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NSF funds program for students with disabilities

The National Science Foundation has awarded a $4 million, five-year grant to a New Mexico State University College of Engineering program that attempts to bring more students with disabilities into mathematics, science, engineering and technology.


gram, called the Regional Alliance for Science, Engineering and Mathematics for Students with Disabilities - Squared (RASEM-Squared), is a continuation of an earlier RASEM program and the grant is based on the success of the earlier program, said Associate Director Ed Misquez.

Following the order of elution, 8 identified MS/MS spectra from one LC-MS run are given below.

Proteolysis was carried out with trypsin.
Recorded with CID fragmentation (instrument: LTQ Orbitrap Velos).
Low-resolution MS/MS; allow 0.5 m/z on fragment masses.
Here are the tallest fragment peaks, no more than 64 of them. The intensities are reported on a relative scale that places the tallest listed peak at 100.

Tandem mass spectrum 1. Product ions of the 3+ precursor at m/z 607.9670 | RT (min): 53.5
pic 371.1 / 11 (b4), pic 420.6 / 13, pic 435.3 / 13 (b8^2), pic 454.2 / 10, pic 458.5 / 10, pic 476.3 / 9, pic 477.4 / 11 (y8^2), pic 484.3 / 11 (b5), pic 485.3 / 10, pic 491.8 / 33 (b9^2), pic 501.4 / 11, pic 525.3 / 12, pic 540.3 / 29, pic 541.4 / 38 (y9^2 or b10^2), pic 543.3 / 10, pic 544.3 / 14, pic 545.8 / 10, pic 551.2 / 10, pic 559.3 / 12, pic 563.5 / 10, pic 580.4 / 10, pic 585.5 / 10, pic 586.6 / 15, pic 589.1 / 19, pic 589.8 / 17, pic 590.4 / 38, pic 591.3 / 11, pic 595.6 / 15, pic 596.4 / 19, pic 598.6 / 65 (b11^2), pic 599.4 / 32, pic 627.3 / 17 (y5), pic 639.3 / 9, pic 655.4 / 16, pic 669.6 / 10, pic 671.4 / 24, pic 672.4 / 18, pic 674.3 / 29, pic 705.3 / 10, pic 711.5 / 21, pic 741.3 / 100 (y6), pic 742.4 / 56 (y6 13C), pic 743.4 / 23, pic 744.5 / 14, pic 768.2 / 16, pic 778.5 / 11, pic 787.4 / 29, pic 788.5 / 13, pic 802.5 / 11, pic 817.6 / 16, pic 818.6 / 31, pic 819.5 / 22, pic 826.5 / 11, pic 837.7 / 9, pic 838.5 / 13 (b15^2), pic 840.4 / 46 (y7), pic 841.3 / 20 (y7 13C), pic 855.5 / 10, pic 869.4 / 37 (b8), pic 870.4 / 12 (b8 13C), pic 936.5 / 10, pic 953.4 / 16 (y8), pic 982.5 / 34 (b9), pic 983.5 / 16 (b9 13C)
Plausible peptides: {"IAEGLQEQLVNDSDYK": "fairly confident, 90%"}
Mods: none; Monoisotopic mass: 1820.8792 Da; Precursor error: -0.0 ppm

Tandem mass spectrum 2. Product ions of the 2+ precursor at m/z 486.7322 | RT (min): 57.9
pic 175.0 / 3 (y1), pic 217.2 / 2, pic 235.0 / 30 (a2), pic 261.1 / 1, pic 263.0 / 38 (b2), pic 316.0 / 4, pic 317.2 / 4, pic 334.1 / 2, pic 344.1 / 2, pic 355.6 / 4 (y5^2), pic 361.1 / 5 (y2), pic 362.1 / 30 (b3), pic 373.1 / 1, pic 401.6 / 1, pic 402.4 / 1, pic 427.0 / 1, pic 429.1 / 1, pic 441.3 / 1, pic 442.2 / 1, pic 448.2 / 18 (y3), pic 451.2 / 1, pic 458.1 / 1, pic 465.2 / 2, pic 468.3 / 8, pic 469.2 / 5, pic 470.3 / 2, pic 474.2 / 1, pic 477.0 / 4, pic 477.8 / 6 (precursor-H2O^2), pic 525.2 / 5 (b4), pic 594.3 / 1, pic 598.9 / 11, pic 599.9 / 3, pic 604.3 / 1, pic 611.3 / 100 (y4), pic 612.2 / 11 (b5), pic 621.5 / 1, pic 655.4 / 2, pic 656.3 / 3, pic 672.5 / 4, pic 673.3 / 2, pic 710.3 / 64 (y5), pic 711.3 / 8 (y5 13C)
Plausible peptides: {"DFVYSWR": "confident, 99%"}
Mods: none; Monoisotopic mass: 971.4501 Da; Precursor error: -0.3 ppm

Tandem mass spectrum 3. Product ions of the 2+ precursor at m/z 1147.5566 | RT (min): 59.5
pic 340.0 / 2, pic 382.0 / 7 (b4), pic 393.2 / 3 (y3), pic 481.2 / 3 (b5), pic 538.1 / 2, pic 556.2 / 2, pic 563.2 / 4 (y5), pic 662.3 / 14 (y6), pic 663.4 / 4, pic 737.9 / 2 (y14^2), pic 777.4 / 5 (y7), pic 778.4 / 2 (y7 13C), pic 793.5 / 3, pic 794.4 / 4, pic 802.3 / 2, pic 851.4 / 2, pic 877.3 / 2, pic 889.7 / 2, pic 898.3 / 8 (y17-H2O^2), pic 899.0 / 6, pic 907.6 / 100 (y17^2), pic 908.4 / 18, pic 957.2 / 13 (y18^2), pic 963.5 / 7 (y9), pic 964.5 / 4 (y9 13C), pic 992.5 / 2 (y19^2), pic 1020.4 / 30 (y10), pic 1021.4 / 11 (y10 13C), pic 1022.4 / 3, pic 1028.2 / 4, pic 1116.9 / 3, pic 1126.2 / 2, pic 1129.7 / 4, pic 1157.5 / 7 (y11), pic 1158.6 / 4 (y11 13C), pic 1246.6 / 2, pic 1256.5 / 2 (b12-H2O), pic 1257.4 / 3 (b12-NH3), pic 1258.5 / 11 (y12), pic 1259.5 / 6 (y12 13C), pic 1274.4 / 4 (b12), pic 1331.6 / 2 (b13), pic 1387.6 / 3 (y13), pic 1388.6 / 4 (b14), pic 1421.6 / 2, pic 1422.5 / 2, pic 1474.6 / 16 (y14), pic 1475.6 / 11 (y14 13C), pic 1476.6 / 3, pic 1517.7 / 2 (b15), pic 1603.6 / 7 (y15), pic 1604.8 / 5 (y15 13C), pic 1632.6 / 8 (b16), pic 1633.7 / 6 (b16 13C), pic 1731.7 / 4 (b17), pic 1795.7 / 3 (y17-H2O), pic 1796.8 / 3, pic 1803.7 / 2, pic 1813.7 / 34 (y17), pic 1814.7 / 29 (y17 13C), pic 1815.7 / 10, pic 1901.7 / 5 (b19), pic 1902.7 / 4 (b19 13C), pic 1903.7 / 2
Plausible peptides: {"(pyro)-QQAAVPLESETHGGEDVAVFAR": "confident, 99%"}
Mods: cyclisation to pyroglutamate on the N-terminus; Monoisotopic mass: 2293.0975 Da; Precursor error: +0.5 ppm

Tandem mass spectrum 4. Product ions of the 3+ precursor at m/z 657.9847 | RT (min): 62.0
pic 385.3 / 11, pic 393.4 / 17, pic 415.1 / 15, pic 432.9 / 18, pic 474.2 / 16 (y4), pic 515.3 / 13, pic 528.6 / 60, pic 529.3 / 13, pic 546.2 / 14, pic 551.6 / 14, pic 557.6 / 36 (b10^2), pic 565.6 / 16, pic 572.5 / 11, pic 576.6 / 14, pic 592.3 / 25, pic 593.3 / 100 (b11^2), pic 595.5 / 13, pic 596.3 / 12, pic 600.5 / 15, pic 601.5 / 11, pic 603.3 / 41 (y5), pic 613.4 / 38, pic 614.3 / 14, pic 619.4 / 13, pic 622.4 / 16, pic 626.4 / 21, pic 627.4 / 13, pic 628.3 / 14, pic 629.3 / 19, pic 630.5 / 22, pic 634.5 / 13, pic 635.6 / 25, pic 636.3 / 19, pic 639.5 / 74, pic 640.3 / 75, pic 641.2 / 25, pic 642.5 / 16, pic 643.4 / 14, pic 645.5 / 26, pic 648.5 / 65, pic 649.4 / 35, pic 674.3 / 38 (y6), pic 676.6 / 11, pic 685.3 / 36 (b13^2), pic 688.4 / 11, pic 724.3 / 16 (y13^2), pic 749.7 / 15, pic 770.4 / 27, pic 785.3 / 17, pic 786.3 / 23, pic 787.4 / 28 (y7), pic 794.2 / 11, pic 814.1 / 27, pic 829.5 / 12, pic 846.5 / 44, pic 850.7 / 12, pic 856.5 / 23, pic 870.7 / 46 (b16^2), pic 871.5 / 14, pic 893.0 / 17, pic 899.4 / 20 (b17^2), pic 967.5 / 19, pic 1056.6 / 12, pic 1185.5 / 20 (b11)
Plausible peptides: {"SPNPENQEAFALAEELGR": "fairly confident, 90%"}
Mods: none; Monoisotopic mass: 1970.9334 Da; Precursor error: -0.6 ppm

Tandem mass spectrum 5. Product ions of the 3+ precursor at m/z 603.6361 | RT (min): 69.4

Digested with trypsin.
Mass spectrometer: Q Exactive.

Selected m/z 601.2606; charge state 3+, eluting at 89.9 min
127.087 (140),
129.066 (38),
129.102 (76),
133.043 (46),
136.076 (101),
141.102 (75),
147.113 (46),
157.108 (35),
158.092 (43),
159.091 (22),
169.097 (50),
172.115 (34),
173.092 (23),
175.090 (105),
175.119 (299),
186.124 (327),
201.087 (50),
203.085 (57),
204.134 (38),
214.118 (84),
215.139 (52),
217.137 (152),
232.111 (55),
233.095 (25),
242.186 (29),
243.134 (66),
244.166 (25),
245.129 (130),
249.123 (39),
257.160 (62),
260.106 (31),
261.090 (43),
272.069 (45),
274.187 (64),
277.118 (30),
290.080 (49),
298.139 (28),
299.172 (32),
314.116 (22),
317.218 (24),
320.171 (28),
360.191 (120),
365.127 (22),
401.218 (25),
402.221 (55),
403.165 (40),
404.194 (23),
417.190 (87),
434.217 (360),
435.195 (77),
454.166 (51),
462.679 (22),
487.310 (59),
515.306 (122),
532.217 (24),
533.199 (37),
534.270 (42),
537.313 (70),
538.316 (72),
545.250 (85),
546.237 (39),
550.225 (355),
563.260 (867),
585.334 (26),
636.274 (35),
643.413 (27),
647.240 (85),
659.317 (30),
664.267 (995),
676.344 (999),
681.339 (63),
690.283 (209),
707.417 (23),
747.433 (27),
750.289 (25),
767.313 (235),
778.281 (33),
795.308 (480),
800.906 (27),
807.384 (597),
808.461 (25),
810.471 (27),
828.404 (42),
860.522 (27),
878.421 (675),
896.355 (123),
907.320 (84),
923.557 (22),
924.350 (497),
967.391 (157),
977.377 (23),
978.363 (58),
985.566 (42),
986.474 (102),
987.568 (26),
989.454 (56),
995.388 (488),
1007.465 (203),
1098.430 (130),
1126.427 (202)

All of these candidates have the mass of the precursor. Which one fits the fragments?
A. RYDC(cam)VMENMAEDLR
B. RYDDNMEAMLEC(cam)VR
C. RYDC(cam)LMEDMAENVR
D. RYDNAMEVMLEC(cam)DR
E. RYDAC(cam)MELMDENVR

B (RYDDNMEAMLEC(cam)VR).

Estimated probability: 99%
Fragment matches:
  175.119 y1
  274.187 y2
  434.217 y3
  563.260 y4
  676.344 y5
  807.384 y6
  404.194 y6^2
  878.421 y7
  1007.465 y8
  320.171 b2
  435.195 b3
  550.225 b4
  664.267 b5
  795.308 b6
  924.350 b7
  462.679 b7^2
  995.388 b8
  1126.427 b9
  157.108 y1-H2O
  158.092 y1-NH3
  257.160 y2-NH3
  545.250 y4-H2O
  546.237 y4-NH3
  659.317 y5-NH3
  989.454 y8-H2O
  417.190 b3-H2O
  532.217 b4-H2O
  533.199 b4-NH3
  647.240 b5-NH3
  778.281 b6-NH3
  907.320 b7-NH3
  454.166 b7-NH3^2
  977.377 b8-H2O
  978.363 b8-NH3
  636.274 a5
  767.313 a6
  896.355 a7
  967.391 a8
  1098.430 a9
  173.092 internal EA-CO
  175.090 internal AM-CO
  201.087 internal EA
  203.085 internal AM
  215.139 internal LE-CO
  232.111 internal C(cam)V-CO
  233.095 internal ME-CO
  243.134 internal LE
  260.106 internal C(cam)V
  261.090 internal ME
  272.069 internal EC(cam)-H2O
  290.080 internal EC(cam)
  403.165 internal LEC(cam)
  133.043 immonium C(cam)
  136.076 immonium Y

"The new name refers to the idea that this is the old program taken to the second power," he said.

RASEM conducts workshops to educate faculty members on the needs of students with disabilities, funds science projects for students with disabilities conducted by teachers in grades K-12, works with the American Association for the Advancement of Science to create internships with private corporations and provides assistance to researchers who hire students with disabilities, Misquez said.

The program also funds proposals on a competitive basis for similar programs at other colleges and universities, although it is the only such program in the country to have received funding from the NSF, he added.

"The beneficiaries of the program are a substantial and rapidly expanding number of students with disabilities in New Mexico and west Texas who up to now have been underrepresented in high-tech professions," said William McCarthy, associate dean of the College of Engineering and the program's director.